More than eight million people in the UK watched the Queen’s message on Christmas day last year. Millions more throughout the Commonwealth saw her, some in different time zones many hours before our 3 o’clock slot.
Always eagerly anticipated, the Queen’s message has a certain predictability about it. She reflects on the world scene, shares some family moments and commends those who sacrificially serve.
She anchors all she says in the first Christmas, when God came into our world in the person of Jesus, born in Bethlehem and destined to die to ‘save his people from their sins’.
1939 Christmas message
The tradition of our monarch giving a Christmas Day message goes back to 1932, with a radio message by King George V. Seven years later, King George VI included in his message these now famous words: ‘I said to the man who stood at the Gate of the Year, “Give me a light that I may tread safely into the unknown”. And he replied, “Go out into the darkness, and put your hand into the hand of God. That shall be better than light, and safer than a known way”.’
First Christmas message
But the first ever Christmas message was announced by an angel to a group of shepherds watching over their sheep on a hillside near Bethlehem, saying to them: ‘Do not be afraid, for behold, I bring you good tidings of great joy which will be to all people. For there is born to you this day, in the city of David, a Saviour, who is Christ the Lord. And this will be the sign to you: you will find a Babe wrapped in swaddling cloths, lying in a manger.
‘Suddenly there was with the angel a multitude of the heavenly host praising God and saying, Glory to God in the highest, and on earth peace, goodwill toward men!’
No infant prince or princess, child of an emperor or new-born of a president has had their birth marked by angels singing, and later by a star guiding wise men to the place of their birth. But Jesus was no ordinary baby. He is the King of kings, Lord of lords and Saviour of the world.
No wonder this Christmas day message is so important. It must not be missed, because the Bible says that one day everyone will bow and acknowledge him to be the King. Jesus is the only Saviour. It is what his name means.
Jesus came to serve, and to seek and to save those who are lost. As a baby, Jesus was laid in a wooden crib. Thirty-three years later, after living a spotless life, he hung on a wooden cross, carrying on himself the sin of the world.
He paid the penalty for our wrongdoing, so that if we trust him we can find forgiveness, new life, and a relationship with God himself. Jesus came from heaven to earth so that when we eventually die and leave this earth, we would not be lost in hell, but be with him in heaven forever.
If we watch the Queen’s message this year, we will soon continue our Christmas day, moving on from, and probably forgetting, all we have heard. But we really must not do that with the message proclaimed from heaven. We each need the living, risen Jesus to be our personal Lord and Saviour in life and into eternity. Ask the Lord Jesus Christ today to make you his!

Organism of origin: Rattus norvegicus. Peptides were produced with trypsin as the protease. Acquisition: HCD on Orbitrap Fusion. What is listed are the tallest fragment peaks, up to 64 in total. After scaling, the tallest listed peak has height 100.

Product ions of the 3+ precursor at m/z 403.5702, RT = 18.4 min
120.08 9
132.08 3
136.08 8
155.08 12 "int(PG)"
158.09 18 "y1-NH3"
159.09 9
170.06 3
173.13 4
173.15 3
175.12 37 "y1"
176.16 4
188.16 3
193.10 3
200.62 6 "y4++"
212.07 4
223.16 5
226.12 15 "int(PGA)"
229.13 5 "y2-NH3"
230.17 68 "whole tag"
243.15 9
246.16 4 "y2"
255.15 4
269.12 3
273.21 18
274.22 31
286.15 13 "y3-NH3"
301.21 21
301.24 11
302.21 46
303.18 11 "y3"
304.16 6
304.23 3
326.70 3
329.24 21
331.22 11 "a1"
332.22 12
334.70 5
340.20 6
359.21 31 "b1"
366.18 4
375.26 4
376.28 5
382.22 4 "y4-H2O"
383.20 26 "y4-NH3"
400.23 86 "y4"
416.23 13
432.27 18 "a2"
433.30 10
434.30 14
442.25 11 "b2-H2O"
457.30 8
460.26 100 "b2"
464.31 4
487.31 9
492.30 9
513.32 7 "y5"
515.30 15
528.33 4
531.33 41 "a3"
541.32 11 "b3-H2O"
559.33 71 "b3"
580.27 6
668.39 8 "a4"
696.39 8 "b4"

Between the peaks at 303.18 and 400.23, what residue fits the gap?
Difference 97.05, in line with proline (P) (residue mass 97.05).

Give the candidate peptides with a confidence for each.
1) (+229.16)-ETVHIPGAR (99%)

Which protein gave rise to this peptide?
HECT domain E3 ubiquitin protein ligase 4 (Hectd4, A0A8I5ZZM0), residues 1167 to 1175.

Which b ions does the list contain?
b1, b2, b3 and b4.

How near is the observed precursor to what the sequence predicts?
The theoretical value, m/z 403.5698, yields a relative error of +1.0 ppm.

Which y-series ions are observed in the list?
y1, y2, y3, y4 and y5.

2012 Christmas message
Part of Queen Elizabeth’s message that year said this: ‘For many, this Christmas will not be easy. With our armed forces deployed around the world, thousands of service families face Christmas without their loved ones at home.
‘The bereaved and the lonely will find it especially hard. And, as we all know, the world is going through difficult times. All this will affect our celebration of this great Christian festival.
‘Finding hope in adversity is one of the themes of Christmas. Jesus was born into a world full of fear. The angels came to frightened shepherds with hope in their voices: “Fear not”, they urged, “We bring you tidings of great joy, which shall be to all people. For unto you is born this day, in the city of David, a Saviour who is Christ the Lord”.
‘Although we are capable of great acts of kindness, history teaches us that we sometimes need saving from ourselves — from our recklessness or our greed. God sent into the world a unique person: neither a philosopher nor a general, important though they are, but a Saviour, with the power to forgive.
‘Forgiveness lies at the heart of the Christian faith. It can heal broken families; it can restore friendships, and it can reconcile divided communities. It is in forgiveness that we feel the power of God’s love. In the last verse of this beautiful carol, “O little town of Bethlehem”, there’s a prayer:
‘O Holy Child of Bethlehem,
Descend to us we pray.
Cast out our sin
And enter in.
Be born in us today.’
‘It is my prayer that on this Christmas day we might all find room in our lives for the message of the angels and for the love of God through Christ our Lord.’
Roger Carswell is an itinerant evangelist and a member of the Association of Evangelists